At Hebert Family Dentistry we strive to provide all of our patients with the best in dental care and support. A common question we receive from patients – how do you know if you need a root canal? A root canal is a common dental treatment however, you may be hesitant to undergo treatment if you don’t know if it is needed. While you may not always detect the underlying issues that make a root canal necessary, the associated symptoms are usually a clear sign that something is wrong with your teeth.
Oral Root Canals Explained
While the exterior of your teeth is quite durable, the interior is made of softer tissue that can become infected. These infections often occur due to prolonged cavities that have been left untreated or damage to your teeth. Once bacteria enters your tooth it can do notable damage over a prolonged period. A root canal removes bacteria and decay from your tooth nerve, root, and pulp. After this is done the area is disinfected, any empty roots are properly filled, and a seal is applied to prevent problems from reoccurring.
When A Root Canal is Needed
How to know if you need a root canal is often accomplished by noticing the associated symptoms.
Persistent Tooth Pain
Tooth pain that does not seem to be going away can be a sign you need a root canal. The pain doesn’t need to occur at all times, it can come and go, but the key sign is that it never fully goes away. This type of pain is generally focused around the face, jaw, or deep within the tooth. There can be other causes such as a damaged filling, a cavity, or other such issues. A dental checkup will be able to tell you what the underlying cause is.
A Loose Tooth
When bacteria infect the pulp and other internal parts of your tooth it can cause the tooth to become loose. This is because acidic wastes can cause the bone that supports your tooth to soften, or the root could be dying due to advanced decay.
Teeth Discoloration Signs
Internal infections can lead to the damaged tooth becoming discolored. The prolonged damage that infection can cause results in the internal tissue of the tooth breaking down and the tooth slowly taking on a gray or black appearance. This symptom is typically easier to see in your front teeth.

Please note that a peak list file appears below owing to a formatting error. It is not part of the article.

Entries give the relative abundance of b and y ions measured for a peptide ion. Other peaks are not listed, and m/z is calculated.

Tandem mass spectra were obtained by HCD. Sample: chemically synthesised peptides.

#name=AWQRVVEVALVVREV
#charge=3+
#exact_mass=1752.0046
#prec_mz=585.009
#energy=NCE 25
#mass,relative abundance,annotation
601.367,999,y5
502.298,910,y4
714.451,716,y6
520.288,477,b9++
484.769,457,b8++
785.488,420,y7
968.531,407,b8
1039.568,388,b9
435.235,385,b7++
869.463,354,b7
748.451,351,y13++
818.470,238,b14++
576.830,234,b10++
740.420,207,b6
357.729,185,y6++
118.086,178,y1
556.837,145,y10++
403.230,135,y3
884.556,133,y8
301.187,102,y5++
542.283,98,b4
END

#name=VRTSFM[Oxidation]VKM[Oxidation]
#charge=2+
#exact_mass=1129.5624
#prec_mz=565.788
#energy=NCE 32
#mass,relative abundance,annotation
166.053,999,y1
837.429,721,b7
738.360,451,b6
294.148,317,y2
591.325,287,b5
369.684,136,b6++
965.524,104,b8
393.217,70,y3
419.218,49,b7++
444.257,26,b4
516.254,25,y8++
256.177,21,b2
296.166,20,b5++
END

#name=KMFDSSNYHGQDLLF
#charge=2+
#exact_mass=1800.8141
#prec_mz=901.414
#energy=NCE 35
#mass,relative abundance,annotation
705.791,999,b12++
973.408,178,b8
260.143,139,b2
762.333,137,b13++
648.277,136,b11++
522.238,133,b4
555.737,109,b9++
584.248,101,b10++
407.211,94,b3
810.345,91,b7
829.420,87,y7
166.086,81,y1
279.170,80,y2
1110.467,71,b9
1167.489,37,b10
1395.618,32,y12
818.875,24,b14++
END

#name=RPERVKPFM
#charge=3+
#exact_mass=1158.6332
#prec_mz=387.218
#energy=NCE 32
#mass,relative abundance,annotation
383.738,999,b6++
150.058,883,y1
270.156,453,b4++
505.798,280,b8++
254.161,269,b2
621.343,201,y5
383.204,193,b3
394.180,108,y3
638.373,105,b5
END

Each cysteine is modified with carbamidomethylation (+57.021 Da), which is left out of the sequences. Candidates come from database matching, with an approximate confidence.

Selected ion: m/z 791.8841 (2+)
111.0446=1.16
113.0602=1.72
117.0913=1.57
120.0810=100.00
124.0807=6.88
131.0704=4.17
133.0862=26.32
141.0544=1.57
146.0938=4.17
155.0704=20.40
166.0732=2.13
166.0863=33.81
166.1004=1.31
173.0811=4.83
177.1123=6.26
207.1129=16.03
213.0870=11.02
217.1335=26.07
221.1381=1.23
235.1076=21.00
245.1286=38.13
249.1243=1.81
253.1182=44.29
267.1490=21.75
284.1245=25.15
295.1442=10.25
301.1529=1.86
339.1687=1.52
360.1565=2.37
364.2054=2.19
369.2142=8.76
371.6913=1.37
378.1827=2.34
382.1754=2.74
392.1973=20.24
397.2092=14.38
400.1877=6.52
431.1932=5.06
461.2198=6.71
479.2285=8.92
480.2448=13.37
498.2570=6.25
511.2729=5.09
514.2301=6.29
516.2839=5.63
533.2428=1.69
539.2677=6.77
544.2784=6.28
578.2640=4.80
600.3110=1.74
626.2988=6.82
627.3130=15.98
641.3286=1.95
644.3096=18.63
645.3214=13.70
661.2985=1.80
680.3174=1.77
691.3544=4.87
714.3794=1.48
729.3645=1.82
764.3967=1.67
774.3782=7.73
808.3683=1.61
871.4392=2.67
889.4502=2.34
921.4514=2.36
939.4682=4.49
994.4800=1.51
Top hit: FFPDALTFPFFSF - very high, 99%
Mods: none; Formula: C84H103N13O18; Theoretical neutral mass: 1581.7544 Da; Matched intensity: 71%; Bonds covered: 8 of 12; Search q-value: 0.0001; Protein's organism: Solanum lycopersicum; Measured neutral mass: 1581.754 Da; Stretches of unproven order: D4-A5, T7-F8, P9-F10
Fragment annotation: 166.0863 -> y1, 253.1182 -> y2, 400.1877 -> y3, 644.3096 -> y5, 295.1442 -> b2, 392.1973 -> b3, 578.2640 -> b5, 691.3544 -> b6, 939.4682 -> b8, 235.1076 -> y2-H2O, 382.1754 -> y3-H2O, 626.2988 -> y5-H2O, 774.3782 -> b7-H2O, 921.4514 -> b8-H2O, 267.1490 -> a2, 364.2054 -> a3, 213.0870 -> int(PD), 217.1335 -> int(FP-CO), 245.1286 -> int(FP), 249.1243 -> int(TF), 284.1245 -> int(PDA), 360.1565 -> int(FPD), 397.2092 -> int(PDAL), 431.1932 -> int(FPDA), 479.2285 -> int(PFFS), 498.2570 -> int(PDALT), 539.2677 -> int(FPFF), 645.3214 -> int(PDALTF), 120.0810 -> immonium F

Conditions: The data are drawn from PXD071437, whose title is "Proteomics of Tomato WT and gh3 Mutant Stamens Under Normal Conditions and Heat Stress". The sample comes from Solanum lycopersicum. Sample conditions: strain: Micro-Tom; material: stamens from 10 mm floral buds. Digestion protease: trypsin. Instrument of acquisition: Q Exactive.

This issue can occur due to hot foods, cold foods, or both. This sensitivity feels like a sharp pain or a dull ache but no matter the sensation it is one you will notice. This pain can also linger long after you have finished drinking or eating your food. Typically, temperature sensitivity is caused by damage to your tooth’s blood vessels or nerves.
Tooth Pain When Eating
In addition to temperature sensitivity, general pain when you eat is another symptom to watch for. If your tooth hurts when eating this can be a sign of decay or nerve damage. This pain results from the pulp inside your tooth dying, leading to irritation and other damage. This type of pain also tends to linger even after you have finished your meal.
Your Gums are Swollen
If swollen gums are occurring near the painful tooth that can be a sign that a root canal may be needed. Symptoms can vary; the swelling may be painful to touch or not hurt at all. Another sign to look out for is a gum boil or abscess. These abscesses may leak pus leading to bad breath and an unpleasant taste in your mouth.
When You Need Dental Care
At Hebert Family Dentistry we are committed to providing you the best in dental care. We strive not only to treat dental issues but also to inform all our patients about the best approach to their dental health and answer any questions they may have. Reach out to us today to schedule your appointment or to learn more.